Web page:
Whitney Hale

By

College: Fine Arts

Trail Showcases UK Students' Talents Alongside Professional Sculptors

Published: Jun 4, 2013

Images of sculpture included on the UK Outdoor Sculpture Tour.

 

LEXINGTON, Ky. (June 4, 2013) — "Sculpture occupies real space like we do... you walk around it and relate to it almost as another person or another object." - Chuck Close

 

In an effort to showcase the talents of some of the university's best sculpture students, as well as sculpture as an art form, University of Kentucky's School of Art and Visual Studies teamed up with the Art Museum at UK to bring the campus community a sculpture trail this year. The trail running the length of Avenue of Champions features more than 15 works of art, including four pieces from UK's own student artists.

 

Located on the grounds surrounding the Student Center, Singletary Center for the Arts and the Fine Arts Building on Rose Street, these public works of art are an integral part of the UK campus, enriching the sense of place and the physical beauty of the natural environment. In addition to the work by art studio students, the path also takes art enthusiasts by the Art Museum at UK's substantial sculpture garden featuring work by several noted international sculptors.

 

Art by UK alumni featured on the self-guided Outdoor Sculpture Tour was selected and approved by a public art committee at the university while they finished their degrees as students and demonstrates excellence in the field of sculpture. The path includes "Let Fall My Vulnerability" by Robin Baker; "Cherished" by Terry Clayton; "Wheels for Deals" by Will Doerting; and "Wings of Refuge" by Branden Riggins.

 

Surface has an important role in Baker's work, both conceptually and aesthetically. In "Let Fall My Vulnerability," the Lexington native and 2007 journalism graduate used surface treatment and materials to allude to the vulnerability of the surface and the structure underneath.

 

For this particular sculpture, Baker wanted to create the illusion of a covering being shed. "As a species we spend much of our lives hiding our true selves. I have found strength in myself I didn't realize I had for much of my life. This piece deals with the discovery of that strength and the shedding of the vulnerability I felt," said the artist.

 

A native of Olmstead, Ky., Clayton's "Cherished" depicts a mother cradling a baby in her arms and embodies the protective nature of his mother who helped him cope with losing his hearing at age 5 as the result of chicken pox. With her support, the 2007 kinesiology graduate and art studio senior went on to great success playing football and graduating from UK, winning the inaugural Rudy Award, and being selected to exhibit at the 2012 DeaFestival held in conjunction with the 51st Biennial National Association of the Deaf Conference.

 

"My mother let me know how precious I was to her, and she would never let anybody treat me poorly because of my deafness. She gave me unconditional love and protection as I was growing up. I would hope that any parent with a disabled child would cherish them as much as my mother did me,"  Clayton said.

 

"Wheels for Deals," by Doerting, a 2010 geography and 2011 art studio graduate from Frankfort, Ky., explores the constant expansion and integration of global financial markets.

 

"The shopping cart at the top serves as a reference to the universal consumer experience through its function as a vessel for a variety of products to be purchased. The products themselves have been simplified to geometric forms which expand outward in every direction," Doerting said.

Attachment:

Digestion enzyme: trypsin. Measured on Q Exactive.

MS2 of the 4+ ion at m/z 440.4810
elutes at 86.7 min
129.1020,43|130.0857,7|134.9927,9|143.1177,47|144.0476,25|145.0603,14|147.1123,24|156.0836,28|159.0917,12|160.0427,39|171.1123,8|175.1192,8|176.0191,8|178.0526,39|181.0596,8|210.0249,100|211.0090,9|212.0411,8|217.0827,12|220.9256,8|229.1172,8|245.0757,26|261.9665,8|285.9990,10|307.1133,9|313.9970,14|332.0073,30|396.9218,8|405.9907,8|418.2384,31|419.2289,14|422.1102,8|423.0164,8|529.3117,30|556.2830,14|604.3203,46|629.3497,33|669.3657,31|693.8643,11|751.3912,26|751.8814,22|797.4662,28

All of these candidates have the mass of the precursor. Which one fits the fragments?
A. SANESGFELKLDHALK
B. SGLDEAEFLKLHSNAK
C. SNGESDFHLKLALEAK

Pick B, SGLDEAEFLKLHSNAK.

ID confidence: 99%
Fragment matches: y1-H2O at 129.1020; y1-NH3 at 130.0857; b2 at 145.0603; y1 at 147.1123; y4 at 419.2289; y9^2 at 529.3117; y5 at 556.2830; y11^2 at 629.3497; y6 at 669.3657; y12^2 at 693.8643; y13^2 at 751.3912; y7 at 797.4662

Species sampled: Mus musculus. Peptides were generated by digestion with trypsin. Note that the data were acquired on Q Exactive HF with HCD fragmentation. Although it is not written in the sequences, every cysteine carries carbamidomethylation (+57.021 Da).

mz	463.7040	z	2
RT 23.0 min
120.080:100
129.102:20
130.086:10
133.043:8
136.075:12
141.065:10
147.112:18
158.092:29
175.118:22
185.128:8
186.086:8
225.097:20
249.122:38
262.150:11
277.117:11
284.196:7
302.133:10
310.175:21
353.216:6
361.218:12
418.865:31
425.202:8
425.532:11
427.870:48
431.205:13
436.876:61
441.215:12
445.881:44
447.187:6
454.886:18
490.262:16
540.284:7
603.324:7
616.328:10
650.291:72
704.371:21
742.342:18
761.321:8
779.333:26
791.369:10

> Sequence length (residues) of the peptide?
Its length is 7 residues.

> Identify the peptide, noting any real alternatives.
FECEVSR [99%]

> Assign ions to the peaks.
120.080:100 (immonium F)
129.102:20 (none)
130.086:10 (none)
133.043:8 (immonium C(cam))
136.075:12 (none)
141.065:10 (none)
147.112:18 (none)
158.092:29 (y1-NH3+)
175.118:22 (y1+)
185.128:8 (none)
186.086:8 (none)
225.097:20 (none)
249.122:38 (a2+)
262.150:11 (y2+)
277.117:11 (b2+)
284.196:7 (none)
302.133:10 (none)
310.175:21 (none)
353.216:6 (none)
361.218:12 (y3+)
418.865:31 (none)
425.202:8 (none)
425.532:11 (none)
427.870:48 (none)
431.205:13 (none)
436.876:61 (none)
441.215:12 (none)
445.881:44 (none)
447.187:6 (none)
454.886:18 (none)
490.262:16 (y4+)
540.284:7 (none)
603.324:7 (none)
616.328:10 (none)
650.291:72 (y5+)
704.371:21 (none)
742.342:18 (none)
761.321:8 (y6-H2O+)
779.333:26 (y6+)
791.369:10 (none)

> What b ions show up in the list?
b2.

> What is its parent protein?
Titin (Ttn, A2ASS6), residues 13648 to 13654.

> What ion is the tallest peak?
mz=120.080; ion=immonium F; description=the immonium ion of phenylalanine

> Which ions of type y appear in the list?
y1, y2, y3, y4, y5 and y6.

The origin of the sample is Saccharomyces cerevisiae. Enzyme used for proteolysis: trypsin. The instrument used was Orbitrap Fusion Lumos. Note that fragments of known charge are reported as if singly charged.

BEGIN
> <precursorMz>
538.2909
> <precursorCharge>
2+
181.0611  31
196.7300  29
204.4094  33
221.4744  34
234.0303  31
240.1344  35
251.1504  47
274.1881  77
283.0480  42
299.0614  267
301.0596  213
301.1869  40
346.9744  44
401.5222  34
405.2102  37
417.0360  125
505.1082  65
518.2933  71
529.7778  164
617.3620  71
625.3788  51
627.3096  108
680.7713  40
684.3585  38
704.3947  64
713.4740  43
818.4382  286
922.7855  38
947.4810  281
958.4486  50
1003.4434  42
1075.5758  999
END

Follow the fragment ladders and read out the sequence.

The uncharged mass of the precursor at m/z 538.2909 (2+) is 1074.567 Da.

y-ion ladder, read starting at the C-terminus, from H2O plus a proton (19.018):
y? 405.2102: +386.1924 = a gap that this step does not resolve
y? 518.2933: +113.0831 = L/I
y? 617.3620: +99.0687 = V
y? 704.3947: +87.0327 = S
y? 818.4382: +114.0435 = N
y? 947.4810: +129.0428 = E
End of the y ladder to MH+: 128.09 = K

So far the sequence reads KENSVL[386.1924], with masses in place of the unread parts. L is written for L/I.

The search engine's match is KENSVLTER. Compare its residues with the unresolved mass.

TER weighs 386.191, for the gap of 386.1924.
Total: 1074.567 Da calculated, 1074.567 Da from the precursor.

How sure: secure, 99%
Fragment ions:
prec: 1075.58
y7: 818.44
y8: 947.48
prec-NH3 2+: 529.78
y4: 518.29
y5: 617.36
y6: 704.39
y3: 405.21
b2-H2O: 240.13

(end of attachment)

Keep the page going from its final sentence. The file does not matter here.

"Wings of Refuge" literally invites onlookers to become part of the sculpture with a seat built into the structure. Riggins, a native of Lexington, developed his concept for the piece from his observations of UK students, who he found disconnected from art on campus.

 

"I aim to bridge this gap and hopefully encourage students to become engaged and participate in public art. This can be accomplished by inviting these students to physically interact and utilize this sculpture," said the 2011 art studio graduate.

 

Many of the examples of sculpture on the trail and campus can be found as part of the sculpture garden at the Art Museum at UK. The garden includes work by such celebrated sculptors as El Anatsui, Bob Haozous, Richard Hunt, Albert Paley, George Rickey, Ernest Trova and Peter Woytuk, all part of the museum's permanent collection of art. Currently, the sculpture garden also is host to an exhibition of more than 20 painted steel pieces by David Hayes. The art by Hayes will be on display on campus through July 1.

 

A sculptural tribute to the years of service by UK student-run radio station WRFL created by Garry Bibbs, sculptor and associate professor at UK School of Art and Visual Studies, is also part of the Outdoor Sculpture Tour. "Thunder Waves of Universal Sound" was made from pieces of WRFL's original broadcast antenna first used in 1988. At the top of the sculpture is the old WRFL tower with the original light, and then the WRFL logo's thunder bolts striking the sculpture form from four sides.

 

Those interested in discovering the wealth of public art on the Outdoor Sculpture Tour can find a map and pictures of the work here: http://finearts.uky.edu/sites/default/files/sculpture%20tour%20brochure%202013.pdf. The trail can also be accessed on smartphones using the free TakeItArtside! app, created by the Gaines Center for Humanities and the UK School of Art and Visual Studies.   

 

UK School of Art and Visual Studies and the Art Museum at UK are part of the UK College of Fine Arts. The Outdoor Sculpture Tour was created as part of the college's inaugural Find Arts Fest in the fall of 2012.

 

 

 

MEDIA CONTACT: Whitney Hale, (859) 257-8716whitney.hale@uky.edu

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